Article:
7 tax reforms Wyden would enact as Finance Chair

By Oregon Tax News

Oregon Senator Ron Wyden is projected to become the next chairman of Senate Finance Committee. As chairman, Wyden will run one of the most powerful and influential Senate committees and play a significant role in shaping U.S. fiscal policy in the foreseeable future. Consequently, business interests and political experts are looking for clues as to how he may lead. If his recent legislative record is any indication, there is reason to believe that Wyden may do the following as Finance chair:

1. Cut corporate tax rates and end offshore loopholes. Wyden’s tax reform legislation would have cut the corporate tax rate from 35 percent to 24 percent. It would have also eliminated loopholes allowing multinational U.S. companies to defer taxes on income earned abroad but incentivized them to report the earnings on U.S. income tax at a significantly lower rate.

2. Reduce the number of income tax brackets and end the Alternative Minimum Tax. Currently there are six individual income tax brackets. Wyden has proposed lowering that number to three—15 percent, 25 percent and 35 percent. Under Wyden’s plan, the top tax bracket would be lower than the current rate of 39.5 percent, but it would kick in earlier—$140,000 for joint filers, compared to the current $450,000. He also supports ending the Alternative Minimum Tax, which would provide tax relief to certain individuals, corporations, estates and trusts.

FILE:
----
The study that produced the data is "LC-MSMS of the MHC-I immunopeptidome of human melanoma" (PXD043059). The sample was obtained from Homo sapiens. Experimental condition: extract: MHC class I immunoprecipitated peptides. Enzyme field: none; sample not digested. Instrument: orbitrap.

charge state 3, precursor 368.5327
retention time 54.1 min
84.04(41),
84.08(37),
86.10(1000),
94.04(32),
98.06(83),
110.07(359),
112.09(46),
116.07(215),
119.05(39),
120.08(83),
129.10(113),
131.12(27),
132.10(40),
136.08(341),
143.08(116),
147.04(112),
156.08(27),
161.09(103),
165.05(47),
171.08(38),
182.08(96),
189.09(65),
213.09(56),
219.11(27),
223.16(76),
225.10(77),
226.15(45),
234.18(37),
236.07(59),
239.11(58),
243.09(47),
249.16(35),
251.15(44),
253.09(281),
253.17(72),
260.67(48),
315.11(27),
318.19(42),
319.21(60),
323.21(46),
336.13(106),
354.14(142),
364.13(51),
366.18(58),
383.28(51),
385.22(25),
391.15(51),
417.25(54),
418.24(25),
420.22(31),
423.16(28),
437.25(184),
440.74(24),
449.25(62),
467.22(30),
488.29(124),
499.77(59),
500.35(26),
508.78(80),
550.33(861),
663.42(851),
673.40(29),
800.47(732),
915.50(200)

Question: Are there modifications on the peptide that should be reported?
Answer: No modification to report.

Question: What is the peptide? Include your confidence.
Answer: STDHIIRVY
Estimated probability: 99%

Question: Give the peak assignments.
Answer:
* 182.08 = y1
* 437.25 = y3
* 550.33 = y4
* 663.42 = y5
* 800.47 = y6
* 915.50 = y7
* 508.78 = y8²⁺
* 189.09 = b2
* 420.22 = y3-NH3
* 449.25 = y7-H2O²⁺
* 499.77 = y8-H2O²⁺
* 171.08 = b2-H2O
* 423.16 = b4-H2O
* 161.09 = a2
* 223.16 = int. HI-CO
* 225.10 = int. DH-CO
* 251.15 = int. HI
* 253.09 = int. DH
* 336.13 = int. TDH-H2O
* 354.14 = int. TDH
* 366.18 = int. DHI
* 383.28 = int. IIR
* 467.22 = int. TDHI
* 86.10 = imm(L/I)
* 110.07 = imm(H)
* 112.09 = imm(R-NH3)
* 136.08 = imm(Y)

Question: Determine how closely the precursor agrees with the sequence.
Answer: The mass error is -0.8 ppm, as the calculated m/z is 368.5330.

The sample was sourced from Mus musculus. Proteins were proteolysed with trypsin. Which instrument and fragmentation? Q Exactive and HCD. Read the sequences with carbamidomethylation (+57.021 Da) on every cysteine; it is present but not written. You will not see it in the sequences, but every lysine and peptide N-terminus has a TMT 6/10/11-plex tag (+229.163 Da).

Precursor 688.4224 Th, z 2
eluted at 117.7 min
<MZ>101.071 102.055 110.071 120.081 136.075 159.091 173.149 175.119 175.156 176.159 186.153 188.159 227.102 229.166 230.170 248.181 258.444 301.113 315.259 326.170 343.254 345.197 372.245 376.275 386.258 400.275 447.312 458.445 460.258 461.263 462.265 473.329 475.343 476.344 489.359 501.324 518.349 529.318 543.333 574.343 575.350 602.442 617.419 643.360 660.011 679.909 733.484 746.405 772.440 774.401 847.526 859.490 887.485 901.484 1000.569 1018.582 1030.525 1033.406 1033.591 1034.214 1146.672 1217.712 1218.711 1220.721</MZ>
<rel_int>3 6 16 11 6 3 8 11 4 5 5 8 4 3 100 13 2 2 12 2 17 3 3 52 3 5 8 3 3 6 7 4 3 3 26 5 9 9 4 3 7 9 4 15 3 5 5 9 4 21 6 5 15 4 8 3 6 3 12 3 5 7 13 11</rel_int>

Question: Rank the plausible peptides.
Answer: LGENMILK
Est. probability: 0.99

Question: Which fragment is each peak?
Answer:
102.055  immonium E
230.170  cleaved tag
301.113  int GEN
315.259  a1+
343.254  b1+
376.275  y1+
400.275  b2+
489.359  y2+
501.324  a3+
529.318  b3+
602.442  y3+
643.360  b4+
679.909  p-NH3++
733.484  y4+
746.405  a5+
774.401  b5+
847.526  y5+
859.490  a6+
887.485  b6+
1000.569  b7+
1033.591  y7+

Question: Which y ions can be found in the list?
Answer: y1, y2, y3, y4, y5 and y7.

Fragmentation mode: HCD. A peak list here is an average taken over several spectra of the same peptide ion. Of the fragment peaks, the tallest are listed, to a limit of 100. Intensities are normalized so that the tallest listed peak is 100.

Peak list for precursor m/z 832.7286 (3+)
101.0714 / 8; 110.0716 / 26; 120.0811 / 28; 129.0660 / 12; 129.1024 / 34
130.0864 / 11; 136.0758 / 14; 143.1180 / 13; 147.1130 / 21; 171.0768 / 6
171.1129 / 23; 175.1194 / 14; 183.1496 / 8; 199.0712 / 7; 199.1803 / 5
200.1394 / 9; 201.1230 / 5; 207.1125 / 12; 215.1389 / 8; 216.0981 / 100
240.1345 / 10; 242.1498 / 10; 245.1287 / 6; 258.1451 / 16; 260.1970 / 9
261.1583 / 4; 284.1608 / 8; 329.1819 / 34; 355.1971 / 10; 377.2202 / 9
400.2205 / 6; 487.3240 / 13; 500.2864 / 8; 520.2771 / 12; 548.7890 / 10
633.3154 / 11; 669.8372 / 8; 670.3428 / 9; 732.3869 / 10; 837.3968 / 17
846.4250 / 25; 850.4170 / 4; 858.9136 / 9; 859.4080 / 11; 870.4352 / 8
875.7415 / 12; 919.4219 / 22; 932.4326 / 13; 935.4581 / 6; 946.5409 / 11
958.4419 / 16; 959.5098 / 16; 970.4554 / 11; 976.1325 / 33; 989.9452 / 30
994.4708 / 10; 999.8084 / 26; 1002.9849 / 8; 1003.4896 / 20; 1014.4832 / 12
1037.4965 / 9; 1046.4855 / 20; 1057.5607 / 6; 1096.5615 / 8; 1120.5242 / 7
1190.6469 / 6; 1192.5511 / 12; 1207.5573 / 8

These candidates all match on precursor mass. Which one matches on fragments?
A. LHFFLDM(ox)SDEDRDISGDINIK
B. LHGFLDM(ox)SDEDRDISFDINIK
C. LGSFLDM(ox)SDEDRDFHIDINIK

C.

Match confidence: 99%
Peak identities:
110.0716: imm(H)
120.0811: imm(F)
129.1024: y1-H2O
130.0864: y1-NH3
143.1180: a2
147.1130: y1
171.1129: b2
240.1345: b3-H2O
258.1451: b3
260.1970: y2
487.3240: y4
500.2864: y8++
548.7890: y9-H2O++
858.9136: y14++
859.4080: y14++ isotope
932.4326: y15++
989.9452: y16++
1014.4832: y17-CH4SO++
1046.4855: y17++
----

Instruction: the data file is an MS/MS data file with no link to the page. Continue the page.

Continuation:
3. Make business tax breaks more stable and predictable. Wyden has recently gone on record saying that the continuing uncertainty around tax breaks, such as the business research and experimentation tax credit, stifles innovation. He called the uncertainty a “roller coaster” for business that needs to be addressed sooner rather than later.

4. Protect charitable deductions. The Obama Administration has proposed capping the tax benefit of all itemized deductions (including charitable contributions) at 28 percent. Wyden is among key lawmakers who’ve sent official letters to colleagues warning that related proposals would cost charitable organizations billions of dollars in funding each year.

5. Tax Internet gaming. Tax reform legislation Wyden introduced with Republican Senator Judd Gregg originally provided licensure for Internet gaming operators, as well as proposed taxing them at a rate of 2 percent of total deposits.

6. Accelerate bi-partisan tax reform. Tax reform has been a hot topic among congressional lawmakers, but action on meaningful reform has stalled. As finance chair, Wyden may accelerate the discussion. He has been a lead Senate sponsor and strong advocate of bi-partisan, comprehensive tax reform.

7. Monitor utilities to ensure fair rates for consumers. The U.S. economy as a whole and manufacturers have benefited from the vast new supply of cheap natural gas, but benefits to consumers have not materialized as quickly. According to Wyden, “I’m working on ensuring that there are strong incentives to prevent utilities from overcharging consumers and to make sure customers are fully repaid when rates are raised unjustly.”

The above items are few legislative actions Wyden may pursue. He is viewed as a wild card within his own party and has proven a willingness to reach across the political isle to look for bipartisan solutions to some of our nation’s most pressing problems.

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